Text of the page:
This autosomal recessive disorder, with a birth incidence of about 1 in 300,000, is characterized by the development of cerebellar ataxia in the first decade, along with choreoathetosis, dysarthria, and abnormalities of ocular movements. Mental retardation is not usually a feature. The neurological features are progressive, leading to confinement to a wheelchair in the second decade of life. Oculocutaneous telangiectasia develops in childhood (often after ataxia is apparent) and then spreads to involve other exposed cutaneous areas. Vitiligo, café-au-lait spots, and macular hyperpigmentation may occur. The development of acanthosis nigricans is associated with the development of neoplasia. An immune deficiency occurs, with disordered B cell and T helper cell function, thymic hypoplasia, reduced levels of IgA (70 %) and IgE (80 %), and reduced T cells. Frequent bacterial (pulmonary or sinus) infections occur secondary to immunodeficiency. The serum alpha-fetoprotein is consistently elevated. There is an inconsistently increased incidence of spontaneous structural chromosomal aberrations (30–50-fold) (chromatid gaps, breaks and interchanges, and telomere fusions) in cultured white cells and fibroblasts, and this is markedly increased by exposure to X- radiation and radiomimetic agents. Peripheral blood lymphocytes may show abnormal clones of cells with a stable cytogenetic rearrangement, usually involving chromosome 14, particularly involving the T cell receptor genes on 14q11, 7q14, and 7q35. Clones of cells with these translocations may develop into T cell promyelocytic leukemia. Other translocations involve the immunoglobulin genes in B lymphocytes. In vivo sensitivity to X-rays is also observed. Recombination is increased by a factor of 30–200 (Tomanin et al. 1989; Peterson et al. 1992; Viniou et al. 2001; Sun et al. 2002).
There is a 30–40 % risk of malignancy developing, most frequently Hodgkin and non-Hodgkin lymphoma (60 %) and lymphoblastic T cell leukemia (27 %) (Johnson 1989). The lymphoreticular neoplasms develop before the age of 16 years, and epithelial carcinomas (including medulloblastomas; gastric, basal cell, hepatocellular, parotid, laryngeal, skin, and breast carcinomas; uterine leiomyomas; and ovarian dysgerminoma) may develop in patients surviving longer (Spector et al. 1982). Severe reactions have been described to standard doses of radiotherapy in this condition.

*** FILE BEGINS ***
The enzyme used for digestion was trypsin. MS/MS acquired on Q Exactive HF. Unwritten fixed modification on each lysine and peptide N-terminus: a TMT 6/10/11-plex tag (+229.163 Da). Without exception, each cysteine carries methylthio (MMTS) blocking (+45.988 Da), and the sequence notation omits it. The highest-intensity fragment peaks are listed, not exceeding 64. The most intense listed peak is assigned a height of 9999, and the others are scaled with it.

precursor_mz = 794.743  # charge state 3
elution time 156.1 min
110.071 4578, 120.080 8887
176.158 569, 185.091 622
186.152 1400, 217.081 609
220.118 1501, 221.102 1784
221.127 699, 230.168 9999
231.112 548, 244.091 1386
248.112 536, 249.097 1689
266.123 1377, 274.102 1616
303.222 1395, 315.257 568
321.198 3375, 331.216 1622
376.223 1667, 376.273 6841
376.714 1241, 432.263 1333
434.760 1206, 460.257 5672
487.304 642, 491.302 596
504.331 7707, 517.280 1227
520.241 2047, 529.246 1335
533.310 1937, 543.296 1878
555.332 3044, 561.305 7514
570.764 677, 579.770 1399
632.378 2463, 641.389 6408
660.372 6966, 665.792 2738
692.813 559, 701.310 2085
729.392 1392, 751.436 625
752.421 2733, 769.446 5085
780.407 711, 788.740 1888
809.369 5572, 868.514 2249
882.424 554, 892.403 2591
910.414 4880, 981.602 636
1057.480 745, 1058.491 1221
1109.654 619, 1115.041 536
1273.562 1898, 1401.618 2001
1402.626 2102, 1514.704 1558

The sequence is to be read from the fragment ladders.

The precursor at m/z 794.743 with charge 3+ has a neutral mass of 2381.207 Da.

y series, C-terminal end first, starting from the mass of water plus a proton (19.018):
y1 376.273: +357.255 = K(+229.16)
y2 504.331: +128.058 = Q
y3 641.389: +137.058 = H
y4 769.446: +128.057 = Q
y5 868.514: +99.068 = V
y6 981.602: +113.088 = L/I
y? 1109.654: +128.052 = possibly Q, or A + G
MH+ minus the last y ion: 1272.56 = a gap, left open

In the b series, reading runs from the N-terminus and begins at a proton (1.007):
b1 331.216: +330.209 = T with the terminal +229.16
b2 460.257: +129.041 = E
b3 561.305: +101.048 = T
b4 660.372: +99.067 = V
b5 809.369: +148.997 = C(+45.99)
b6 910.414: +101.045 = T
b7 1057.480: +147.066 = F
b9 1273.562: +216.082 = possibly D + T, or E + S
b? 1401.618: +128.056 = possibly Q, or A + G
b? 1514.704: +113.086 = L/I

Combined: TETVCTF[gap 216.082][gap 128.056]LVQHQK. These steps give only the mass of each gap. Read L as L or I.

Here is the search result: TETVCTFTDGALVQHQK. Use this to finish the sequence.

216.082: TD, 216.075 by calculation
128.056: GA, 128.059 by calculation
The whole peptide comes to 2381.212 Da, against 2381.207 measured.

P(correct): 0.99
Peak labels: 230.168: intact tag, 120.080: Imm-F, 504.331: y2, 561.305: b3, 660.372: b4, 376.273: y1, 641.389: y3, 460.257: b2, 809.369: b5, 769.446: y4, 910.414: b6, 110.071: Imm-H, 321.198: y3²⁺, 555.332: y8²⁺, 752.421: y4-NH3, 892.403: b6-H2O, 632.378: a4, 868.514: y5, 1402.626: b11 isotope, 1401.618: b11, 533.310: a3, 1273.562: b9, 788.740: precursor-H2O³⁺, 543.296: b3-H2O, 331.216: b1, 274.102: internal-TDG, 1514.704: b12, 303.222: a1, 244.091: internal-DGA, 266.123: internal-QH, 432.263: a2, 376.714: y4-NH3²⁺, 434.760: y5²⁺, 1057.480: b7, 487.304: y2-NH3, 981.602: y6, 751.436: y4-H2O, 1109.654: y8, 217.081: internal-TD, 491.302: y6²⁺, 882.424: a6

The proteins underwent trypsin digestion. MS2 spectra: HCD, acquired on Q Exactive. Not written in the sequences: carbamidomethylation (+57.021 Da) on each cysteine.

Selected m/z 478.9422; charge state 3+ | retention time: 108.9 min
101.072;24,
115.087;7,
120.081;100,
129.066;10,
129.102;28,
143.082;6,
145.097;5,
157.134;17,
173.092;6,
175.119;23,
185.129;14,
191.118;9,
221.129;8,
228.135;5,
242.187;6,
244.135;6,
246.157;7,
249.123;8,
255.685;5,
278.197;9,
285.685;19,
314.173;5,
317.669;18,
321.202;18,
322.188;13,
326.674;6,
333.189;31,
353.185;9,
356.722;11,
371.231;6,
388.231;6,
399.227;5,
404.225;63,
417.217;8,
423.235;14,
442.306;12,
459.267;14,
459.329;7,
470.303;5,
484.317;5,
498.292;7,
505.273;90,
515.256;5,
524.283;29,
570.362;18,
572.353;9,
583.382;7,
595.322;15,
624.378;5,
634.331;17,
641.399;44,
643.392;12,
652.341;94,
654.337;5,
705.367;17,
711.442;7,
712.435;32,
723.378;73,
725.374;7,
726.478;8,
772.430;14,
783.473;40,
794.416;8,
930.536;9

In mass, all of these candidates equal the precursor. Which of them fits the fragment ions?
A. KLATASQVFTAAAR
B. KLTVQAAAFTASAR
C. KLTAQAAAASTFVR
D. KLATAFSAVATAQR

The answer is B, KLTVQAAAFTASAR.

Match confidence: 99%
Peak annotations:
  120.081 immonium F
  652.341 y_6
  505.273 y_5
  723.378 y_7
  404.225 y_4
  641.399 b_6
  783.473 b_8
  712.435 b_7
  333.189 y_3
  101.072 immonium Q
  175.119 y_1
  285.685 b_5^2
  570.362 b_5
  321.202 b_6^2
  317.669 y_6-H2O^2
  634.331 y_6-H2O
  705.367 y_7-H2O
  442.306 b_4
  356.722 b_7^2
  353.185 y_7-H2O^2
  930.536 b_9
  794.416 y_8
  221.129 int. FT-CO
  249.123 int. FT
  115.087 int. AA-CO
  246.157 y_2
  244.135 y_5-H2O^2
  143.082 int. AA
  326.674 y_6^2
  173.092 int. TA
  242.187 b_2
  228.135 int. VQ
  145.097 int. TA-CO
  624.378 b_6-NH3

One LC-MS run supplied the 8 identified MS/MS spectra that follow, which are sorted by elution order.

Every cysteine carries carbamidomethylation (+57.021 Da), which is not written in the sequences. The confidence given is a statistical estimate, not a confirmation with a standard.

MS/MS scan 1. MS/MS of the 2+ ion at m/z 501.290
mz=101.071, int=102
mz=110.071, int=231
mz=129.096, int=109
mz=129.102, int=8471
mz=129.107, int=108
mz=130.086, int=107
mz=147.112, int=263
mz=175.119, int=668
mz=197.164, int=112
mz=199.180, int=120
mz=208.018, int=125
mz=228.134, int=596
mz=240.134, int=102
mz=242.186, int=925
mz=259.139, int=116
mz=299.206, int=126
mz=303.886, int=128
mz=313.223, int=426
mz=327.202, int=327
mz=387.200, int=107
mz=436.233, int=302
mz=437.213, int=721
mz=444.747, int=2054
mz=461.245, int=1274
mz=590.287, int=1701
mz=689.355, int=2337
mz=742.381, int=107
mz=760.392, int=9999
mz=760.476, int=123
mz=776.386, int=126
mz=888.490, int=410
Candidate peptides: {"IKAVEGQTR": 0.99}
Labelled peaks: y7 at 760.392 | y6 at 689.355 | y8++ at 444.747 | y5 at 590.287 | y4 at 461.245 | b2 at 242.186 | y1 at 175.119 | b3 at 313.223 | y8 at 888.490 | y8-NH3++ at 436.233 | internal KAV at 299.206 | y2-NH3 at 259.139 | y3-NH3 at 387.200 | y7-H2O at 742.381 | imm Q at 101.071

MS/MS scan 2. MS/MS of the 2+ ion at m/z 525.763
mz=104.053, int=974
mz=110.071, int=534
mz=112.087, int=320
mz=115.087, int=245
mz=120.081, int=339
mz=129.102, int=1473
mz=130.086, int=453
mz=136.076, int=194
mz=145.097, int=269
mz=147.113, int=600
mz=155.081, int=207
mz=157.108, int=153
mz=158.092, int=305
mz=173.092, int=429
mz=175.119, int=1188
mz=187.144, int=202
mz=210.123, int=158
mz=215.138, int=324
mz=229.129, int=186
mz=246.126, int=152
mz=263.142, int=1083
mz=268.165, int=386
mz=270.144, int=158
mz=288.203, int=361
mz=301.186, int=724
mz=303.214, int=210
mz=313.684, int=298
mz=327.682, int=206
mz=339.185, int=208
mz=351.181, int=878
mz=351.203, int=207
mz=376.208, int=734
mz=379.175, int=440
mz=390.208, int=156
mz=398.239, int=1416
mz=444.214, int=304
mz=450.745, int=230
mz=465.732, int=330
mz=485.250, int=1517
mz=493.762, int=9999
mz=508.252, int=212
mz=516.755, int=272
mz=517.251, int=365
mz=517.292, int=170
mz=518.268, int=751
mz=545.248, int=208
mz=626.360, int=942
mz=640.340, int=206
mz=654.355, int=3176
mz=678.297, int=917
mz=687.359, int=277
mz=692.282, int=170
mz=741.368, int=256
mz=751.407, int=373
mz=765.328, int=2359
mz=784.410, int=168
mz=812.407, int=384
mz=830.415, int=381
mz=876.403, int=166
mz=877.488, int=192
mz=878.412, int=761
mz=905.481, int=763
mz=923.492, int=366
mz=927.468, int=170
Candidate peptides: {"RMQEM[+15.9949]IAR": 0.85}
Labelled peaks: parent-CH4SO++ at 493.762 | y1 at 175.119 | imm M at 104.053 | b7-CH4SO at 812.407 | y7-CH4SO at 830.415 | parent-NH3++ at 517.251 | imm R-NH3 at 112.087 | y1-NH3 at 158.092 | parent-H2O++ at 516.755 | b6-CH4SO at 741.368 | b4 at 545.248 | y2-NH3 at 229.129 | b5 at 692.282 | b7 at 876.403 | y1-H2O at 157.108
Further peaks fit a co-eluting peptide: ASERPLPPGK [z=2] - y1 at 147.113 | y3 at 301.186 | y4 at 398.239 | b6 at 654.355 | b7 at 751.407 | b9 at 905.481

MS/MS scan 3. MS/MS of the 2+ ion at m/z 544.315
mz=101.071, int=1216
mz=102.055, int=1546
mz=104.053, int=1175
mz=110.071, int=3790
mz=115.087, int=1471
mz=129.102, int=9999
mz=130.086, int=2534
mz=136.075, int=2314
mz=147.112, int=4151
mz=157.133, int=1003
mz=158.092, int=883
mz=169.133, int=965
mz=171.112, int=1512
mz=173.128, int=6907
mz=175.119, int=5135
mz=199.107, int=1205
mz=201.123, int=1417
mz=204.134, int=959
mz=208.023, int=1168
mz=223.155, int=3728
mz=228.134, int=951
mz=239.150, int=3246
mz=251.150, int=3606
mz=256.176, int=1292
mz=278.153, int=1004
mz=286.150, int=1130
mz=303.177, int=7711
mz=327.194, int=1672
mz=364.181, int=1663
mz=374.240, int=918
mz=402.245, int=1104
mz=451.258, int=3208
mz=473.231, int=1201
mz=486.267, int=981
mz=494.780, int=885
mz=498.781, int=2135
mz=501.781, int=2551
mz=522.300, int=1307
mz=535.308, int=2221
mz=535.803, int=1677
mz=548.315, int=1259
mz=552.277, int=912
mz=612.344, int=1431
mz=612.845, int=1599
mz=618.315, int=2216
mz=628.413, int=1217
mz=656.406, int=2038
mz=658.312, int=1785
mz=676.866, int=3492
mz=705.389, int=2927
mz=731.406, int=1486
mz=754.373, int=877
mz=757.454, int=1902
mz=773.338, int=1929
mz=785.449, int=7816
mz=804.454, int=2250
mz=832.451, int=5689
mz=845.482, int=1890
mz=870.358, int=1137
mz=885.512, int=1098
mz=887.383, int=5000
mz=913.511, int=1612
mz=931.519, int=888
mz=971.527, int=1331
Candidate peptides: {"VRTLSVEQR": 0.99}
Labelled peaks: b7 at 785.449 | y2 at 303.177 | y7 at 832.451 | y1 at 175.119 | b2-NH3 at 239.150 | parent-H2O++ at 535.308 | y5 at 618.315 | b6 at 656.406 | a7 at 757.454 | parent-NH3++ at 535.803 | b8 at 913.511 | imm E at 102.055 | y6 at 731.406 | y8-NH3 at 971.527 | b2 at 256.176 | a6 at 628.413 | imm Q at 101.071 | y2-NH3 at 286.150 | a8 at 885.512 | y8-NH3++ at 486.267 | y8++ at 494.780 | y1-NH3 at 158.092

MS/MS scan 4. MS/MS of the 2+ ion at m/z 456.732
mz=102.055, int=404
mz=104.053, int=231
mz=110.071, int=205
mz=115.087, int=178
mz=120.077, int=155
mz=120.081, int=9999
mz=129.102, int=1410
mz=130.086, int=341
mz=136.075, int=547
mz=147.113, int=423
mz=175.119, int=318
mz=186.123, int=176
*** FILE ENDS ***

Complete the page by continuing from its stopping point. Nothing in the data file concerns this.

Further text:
The ATM gene was cloned in 1995 (Savitsky et al. 1995). Its product, ATM, has a central role in orchestrating the response to double-strand breaks. It is a serine/threonine kinase that mediates checkpoint regulation and homologous repair by phosphorylating a number of proteins; without it, cells display aberrant cell-cycle progression and increased chromosomal breakage, especially when exposed to ionizing radiation. McConville et al. (1996) and others have reported families with a milder clinical and cellular phenotype due to certain ataxia-telangiectasia mutations (Sariozzi et al. 2002; Chessa 2003) causing reduced ATM function. The ATM carrier frequency is estimated to be about 1 %, and early studies showed that these heterozygotes have an increased risk of cancer, particularly breast cancer (Morrell et al. 1990). This was supported by studies conducted after the gene was identified (Athma et al. 1996; Thomson et al. 2005). These epidemiological studies were confirmed directly when Renwick et al. identified 12 deleterious mutations in 443 affected cases compared to 2 out of 521 controls resulting in an estimated relative risk of 2.37 (Renwick et al. 2006). One limitation of the study however was that the significance of 35 of 37 missense mutations identified could not be determined. To try to solve this problem, Tavtigian et al. used an in silico approach to test the hypothesis that missense mutations in evolutionary conserved residues would be more common among breast cancer patients than in controls. Suggestive of a dominant-negative model, they found that missense mutations ranked highly deleterious were associated with an even greater risk of breast cancer than truncation or splice site mutations, demonstrating that not all variants have equal risk predisposition (Tavtigian et al. 2009; Thorensten et al. 2003), but this remains controversial.